Sri Lanka's president vowed Friday to protect the country's armed forces from possible international action over alleged human rights violations during the final months of the island-nation's 26-year civil war.
President Mahinda Rajapaksa, speaking at a ceremony marking the second anniversary of the war's end, said his forces adhered to international human rights law as they fought separatist Tamil Tiger rebels.
"Our troops went to the battlefront carrying a gun in one hand, the human rights charter in the other," he said. "Therefore, when we see how some countries carry out operations against enemies today, we are proud of the humanitarian nature of our operation."
Rajapaksa told his troops he would stand by them.
"We were with you in the battlefield. It is same today," he said. "We will not betray you before the world."
According to the U.N., between 80,000-100,000 people may have been killed in the war, including at least 7,000 ethnic Tamil civilians killed in the last five months of the conflict.
A recent report by a U.N. panel of experts accuses Sri Lanka's government and the Tamil rebels of serious rights violations and potential war crimes and recommends an independent international inquiry.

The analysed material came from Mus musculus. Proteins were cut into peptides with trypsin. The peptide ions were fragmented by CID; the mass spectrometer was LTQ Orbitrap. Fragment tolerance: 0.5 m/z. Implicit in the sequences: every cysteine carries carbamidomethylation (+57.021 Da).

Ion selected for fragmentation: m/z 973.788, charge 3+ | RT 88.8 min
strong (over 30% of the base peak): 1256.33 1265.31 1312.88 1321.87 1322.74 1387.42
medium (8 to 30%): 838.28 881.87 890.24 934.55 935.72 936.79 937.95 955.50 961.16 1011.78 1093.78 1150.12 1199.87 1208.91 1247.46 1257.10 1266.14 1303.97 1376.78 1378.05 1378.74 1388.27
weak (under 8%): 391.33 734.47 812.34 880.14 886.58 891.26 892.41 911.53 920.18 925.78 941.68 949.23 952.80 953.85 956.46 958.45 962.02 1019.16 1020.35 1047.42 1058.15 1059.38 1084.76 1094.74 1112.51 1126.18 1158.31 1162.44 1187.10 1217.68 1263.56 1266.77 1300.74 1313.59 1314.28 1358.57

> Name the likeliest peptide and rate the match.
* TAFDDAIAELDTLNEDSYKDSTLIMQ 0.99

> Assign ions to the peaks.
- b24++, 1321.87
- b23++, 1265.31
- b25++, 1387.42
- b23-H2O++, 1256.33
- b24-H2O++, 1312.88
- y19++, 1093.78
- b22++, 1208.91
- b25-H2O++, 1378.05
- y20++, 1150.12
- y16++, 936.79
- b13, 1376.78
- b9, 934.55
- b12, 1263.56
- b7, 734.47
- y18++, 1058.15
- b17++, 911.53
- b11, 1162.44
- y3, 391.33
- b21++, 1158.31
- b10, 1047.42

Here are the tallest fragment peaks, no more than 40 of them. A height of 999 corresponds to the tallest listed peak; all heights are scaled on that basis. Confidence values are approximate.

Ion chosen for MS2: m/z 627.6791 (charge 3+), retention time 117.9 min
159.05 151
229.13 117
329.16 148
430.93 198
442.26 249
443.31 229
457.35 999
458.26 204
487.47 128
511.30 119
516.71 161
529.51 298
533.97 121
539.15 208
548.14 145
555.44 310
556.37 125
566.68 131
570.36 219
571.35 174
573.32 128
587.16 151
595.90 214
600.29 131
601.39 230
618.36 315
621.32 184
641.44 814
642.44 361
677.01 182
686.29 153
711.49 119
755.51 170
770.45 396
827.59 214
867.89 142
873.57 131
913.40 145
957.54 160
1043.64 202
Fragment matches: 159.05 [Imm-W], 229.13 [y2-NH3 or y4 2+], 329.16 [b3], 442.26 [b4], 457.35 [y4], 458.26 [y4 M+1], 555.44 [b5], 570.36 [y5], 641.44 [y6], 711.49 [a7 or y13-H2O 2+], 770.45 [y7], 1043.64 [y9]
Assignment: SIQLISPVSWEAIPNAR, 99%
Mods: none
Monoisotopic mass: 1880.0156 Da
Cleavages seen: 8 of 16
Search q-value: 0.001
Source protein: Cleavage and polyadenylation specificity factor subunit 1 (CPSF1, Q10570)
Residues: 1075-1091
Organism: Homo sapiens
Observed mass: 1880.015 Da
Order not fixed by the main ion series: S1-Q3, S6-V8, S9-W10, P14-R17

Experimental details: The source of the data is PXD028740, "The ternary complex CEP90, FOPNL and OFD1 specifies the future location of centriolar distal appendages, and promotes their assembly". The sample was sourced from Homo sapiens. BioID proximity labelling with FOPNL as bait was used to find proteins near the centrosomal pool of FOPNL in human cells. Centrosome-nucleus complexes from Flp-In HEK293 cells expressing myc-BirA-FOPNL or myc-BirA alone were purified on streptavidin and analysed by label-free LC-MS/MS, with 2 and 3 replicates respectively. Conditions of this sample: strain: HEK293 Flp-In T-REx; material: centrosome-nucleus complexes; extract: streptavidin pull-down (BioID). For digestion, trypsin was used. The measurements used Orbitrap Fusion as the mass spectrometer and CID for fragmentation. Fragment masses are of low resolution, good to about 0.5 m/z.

U.N. Secretary-General Ban Ki-moon has said he cannot initiate an international inquiry without a mandate from either the Sri Lankan government or the U.N.'s Human Rights Council, Security Council or General Assembly. It is unlikely Sri Lanka would consent to an international inquiry.
The U.S. has urged Sri Lanka to investigate the allegations on its own, but it is unlikely to do so.
The U.N. report says government forces deliberately targeted civilians and hospitals, and blocked food and medicine for hundreds of thousands of civilians trapped in the war zone. It also accuses the Tamil Tigers of recruiting child soldiers, using civilians as human shields and killing those trying to flee from their grip.
The government has denied the allegations and called the report biased.
Amid intense international pressure to investigate abuses, Sri Lanka appointed a Lessons Learnt and Reconciliation Commission last year, but the U.N. panel said the body does not meet international standards and several members have conflicts of interest.
Rajapaksa on Friday castigated remnants of the Tamil Tigers and their supporters in Europe and the U.S., saying they are discrediting Sri Lanka internationally, resulting in the panel report.
"Even though terrorism was eradicated from Sri Lanka, terrorists living abroad continue to work to destroy our country," he said. "Those abroad, misusing the democratic freedom and their right to vote in the countries of their domicile, are influencing those countries against us."
He said rather than focusing on the past, Sri Lankans must work toward building communal harmony.
"I emphasize to all political parties and groups that it will do no good to reopen the healing wounds, to continue to dig up the past, and creating disharmony and hatred among people will be of no benefit," Rajapaksa said.